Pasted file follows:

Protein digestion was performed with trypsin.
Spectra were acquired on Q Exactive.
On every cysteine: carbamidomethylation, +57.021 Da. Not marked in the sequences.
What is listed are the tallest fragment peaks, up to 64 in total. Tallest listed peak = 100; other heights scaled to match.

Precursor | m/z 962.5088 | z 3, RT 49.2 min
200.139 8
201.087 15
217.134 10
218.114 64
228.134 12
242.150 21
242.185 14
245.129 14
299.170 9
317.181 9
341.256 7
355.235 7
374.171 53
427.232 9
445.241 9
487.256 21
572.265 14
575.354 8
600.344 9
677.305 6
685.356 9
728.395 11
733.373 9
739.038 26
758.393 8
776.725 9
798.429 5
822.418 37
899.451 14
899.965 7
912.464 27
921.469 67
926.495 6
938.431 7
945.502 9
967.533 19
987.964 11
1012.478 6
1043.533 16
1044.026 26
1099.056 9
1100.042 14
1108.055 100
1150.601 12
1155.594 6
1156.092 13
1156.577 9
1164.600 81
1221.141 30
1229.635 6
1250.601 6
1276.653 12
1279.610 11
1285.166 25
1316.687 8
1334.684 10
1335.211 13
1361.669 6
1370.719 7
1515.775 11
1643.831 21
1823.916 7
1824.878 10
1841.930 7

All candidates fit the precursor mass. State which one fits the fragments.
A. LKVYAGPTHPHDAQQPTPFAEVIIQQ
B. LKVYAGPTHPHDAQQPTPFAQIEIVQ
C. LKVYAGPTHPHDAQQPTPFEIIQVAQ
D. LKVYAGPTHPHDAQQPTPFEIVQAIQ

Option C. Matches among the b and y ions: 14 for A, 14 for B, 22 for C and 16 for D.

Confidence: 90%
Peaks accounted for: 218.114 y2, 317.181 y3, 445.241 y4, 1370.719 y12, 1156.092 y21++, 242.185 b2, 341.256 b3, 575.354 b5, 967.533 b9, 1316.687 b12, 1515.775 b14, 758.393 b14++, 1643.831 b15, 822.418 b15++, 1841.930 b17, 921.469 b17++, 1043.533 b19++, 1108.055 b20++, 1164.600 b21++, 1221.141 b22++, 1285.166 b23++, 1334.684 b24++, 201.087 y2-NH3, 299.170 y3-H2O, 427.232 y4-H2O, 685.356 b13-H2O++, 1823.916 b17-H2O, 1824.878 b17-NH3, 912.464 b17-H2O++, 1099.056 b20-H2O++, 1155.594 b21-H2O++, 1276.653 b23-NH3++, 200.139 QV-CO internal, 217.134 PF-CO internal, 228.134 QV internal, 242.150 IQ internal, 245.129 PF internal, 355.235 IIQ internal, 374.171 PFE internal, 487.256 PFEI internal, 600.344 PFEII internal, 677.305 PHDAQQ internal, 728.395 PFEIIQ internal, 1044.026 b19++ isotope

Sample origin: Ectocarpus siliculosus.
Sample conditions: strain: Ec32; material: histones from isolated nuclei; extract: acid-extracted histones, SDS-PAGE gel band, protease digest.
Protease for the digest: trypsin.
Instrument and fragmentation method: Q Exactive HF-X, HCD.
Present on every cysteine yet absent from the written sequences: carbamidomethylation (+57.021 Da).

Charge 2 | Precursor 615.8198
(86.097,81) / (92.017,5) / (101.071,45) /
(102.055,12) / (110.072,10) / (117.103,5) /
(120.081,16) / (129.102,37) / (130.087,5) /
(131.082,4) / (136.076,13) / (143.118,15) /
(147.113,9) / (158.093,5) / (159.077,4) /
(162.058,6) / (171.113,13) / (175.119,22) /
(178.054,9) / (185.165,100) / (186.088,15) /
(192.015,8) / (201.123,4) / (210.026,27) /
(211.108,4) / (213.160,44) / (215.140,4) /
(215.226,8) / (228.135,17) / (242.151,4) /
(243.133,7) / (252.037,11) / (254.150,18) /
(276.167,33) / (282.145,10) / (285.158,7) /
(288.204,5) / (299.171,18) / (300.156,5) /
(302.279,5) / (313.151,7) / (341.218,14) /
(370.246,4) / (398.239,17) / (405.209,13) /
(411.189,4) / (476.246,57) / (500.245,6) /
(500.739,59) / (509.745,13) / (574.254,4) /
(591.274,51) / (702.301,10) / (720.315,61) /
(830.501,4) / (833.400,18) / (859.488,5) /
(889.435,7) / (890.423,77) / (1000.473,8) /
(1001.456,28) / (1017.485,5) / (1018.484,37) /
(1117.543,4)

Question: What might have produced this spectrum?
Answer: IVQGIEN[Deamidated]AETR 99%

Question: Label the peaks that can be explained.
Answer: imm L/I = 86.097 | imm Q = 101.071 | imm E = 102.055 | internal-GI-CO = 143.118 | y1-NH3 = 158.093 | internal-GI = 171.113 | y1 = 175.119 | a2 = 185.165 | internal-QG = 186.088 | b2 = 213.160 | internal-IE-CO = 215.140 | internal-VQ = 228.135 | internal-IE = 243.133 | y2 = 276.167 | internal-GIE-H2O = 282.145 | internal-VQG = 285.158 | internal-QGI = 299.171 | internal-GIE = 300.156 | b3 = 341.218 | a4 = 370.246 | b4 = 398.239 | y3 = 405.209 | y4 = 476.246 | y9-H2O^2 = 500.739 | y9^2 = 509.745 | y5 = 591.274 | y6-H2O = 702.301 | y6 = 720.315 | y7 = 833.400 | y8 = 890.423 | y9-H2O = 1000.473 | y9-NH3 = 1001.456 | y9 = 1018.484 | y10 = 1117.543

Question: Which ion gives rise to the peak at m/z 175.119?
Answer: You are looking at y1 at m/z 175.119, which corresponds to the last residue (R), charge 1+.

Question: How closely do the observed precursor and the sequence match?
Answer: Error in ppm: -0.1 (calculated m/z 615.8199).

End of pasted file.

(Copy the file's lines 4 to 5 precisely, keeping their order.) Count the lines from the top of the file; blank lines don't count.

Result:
What is listed are the tallest fragment peaks, up to 64 in total. Tallest listed peak = 100; other heights scaled to match.

Precursor | m/z 962.5088 | z 3, RT 49.2 min